I recently returned from some adventure-filled technology outreach to the Nepal/India border town of Birgunj. I posted several photos and observations about my experience on my website (click the image). What a thrilling experience, as always.
This week for EdTech 554, we explored some of the the issues surrounding assistive technology. Our forum prompt asked us to explore how we as leaders in educational technology can support the use assistive technology to make these possibilities a reality for our students, in spite of budget cuts.
This is certainly an exciting yet difficult issue, one laden with challenges on every front. My mom has taught special education in a low income area of Nevada for 20 years. She faces this issue every day and there is no easy solution.
Yet, “technology can be a great equalizer for individuals with disabilities” and can provide alternative solutions to assist students with physical, sensory, or cognitive impairments (Behrmann, 1998). Technology holds great potential “to enhance access, inclusion, productivity, and the quality of life of individuals with disabilities (as cited in Chmiliar & Cheung, 2007). While the vision is a strong one, the implementation and funding for Assistive Technology often comes up short.
What stood out to me most from the readings (here and here) is the need to support professional development of teachers (a recurring theme in educational technology…). Assistive Technology (AT) will have little impact unless teachers know how to best integrate it into student learning. Though teachers have a “pivotal role” in implementing AT, they generally receive very little training on how to do so (Chmiliar & Cheung, 2007).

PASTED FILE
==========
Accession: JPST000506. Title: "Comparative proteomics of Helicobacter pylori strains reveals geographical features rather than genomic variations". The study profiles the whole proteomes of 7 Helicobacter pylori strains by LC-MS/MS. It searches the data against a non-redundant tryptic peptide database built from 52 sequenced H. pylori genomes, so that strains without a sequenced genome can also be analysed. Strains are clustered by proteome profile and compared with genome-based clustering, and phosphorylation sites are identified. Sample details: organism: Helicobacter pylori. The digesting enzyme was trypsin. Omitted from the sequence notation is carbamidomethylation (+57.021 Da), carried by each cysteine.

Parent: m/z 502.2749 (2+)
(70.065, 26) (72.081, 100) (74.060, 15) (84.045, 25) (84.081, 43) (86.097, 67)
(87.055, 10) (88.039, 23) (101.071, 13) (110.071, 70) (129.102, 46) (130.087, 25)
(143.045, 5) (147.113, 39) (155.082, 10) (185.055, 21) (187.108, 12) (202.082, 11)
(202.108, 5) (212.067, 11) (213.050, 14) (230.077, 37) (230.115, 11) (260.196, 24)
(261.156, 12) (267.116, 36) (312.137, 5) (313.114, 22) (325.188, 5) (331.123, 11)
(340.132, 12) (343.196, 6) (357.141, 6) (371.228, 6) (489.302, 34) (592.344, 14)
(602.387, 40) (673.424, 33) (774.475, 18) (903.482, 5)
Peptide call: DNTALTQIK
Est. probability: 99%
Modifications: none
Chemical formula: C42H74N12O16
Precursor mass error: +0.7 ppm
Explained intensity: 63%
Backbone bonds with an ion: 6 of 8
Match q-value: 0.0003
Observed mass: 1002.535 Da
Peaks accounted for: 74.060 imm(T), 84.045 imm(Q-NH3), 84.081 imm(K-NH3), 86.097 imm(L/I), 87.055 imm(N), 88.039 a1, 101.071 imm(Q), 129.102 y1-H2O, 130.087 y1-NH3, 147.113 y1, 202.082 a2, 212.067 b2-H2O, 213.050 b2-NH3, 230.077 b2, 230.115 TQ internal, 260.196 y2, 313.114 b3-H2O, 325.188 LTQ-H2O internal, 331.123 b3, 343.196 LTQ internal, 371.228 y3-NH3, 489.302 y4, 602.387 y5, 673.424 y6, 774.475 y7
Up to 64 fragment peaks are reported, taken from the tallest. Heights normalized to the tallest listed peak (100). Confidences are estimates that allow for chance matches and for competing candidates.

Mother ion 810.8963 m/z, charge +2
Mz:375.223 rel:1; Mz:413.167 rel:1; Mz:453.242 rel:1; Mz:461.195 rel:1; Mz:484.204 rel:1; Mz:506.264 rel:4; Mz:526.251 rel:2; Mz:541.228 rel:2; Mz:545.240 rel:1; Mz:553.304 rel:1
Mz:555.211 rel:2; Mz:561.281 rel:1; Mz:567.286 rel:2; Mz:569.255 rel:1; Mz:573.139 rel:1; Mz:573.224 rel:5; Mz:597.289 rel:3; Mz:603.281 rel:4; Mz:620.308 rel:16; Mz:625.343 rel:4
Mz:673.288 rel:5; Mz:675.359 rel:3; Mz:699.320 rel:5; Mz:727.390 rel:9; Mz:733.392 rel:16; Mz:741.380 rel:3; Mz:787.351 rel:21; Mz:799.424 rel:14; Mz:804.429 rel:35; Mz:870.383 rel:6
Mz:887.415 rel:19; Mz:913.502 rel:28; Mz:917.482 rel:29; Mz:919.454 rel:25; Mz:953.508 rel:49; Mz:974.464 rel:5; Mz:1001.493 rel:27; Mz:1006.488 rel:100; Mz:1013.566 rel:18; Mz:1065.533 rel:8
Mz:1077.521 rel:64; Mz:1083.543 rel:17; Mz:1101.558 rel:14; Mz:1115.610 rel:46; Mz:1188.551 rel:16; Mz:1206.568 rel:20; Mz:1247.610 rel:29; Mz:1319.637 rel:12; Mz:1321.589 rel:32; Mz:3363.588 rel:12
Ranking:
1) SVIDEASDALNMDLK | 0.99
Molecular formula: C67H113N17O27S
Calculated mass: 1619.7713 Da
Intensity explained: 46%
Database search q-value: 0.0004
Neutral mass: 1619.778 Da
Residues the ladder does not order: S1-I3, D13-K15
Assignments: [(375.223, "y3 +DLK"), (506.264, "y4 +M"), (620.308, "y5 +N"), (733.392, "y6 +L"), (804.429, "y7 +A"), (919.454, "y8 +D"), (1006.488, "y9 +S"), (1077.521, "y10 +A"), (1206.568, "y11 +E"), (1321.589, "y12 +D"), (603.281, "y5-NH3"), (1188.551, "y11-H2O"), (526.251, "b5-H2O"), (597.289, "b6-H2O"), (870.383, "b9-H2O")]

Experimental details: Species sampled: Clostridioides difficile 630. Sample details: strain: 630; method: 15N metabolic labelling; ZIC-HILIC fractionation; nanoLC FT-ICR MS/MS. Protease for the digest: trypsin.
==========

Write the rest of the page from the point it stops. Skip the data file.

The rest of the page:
Some things require little money or effort but still make a big difference. I have a nerve deafness, due to a childhood illness, that makes it difficult to understand spoken words. I function in ‘normal’ society but I am greatly aided by small efforts that make my life less frustrating. I enable subtitles anytime I can because it helps me differentiate words and it’s good literacy reinforcement for my children. I also always appreciate it when a speaker or teacher can see their students and speaks loudly and clearly.
The encouraging news, I believe, is that accessibility features are becoming more and more common on computers and tablets. What used to require expensive software is now built-in or available within an inexpensive app. Part of the solution to accessibility is to train teachers to properly use the accessibility features already available to them.
For EdTech 541, I explored the issue of accessibility. I created a Clarify-It tutorial on the built-in accessibility features on my iMac and wrote about it on my learning log. I designed a webpage suggesting iPad apps and software/hardware for students with cognitive, physical, sensory, along with at-risk and gifted and talented students.
This is an issue that we can tackle – one step at a time – together.
Behrmann, M. (1998). Assistive technology for young children in special education: It makes a difference. Edutopia. Retrieved from http://www.edutopia.org/assistive-technology-young-children-special-education
Chmiliar, L., & Cheung, B. (2007). Assistive technology training for teachers – Innovation and accessibility online. Developmental Disabilities Bulletin, 35(1&2), 18–28.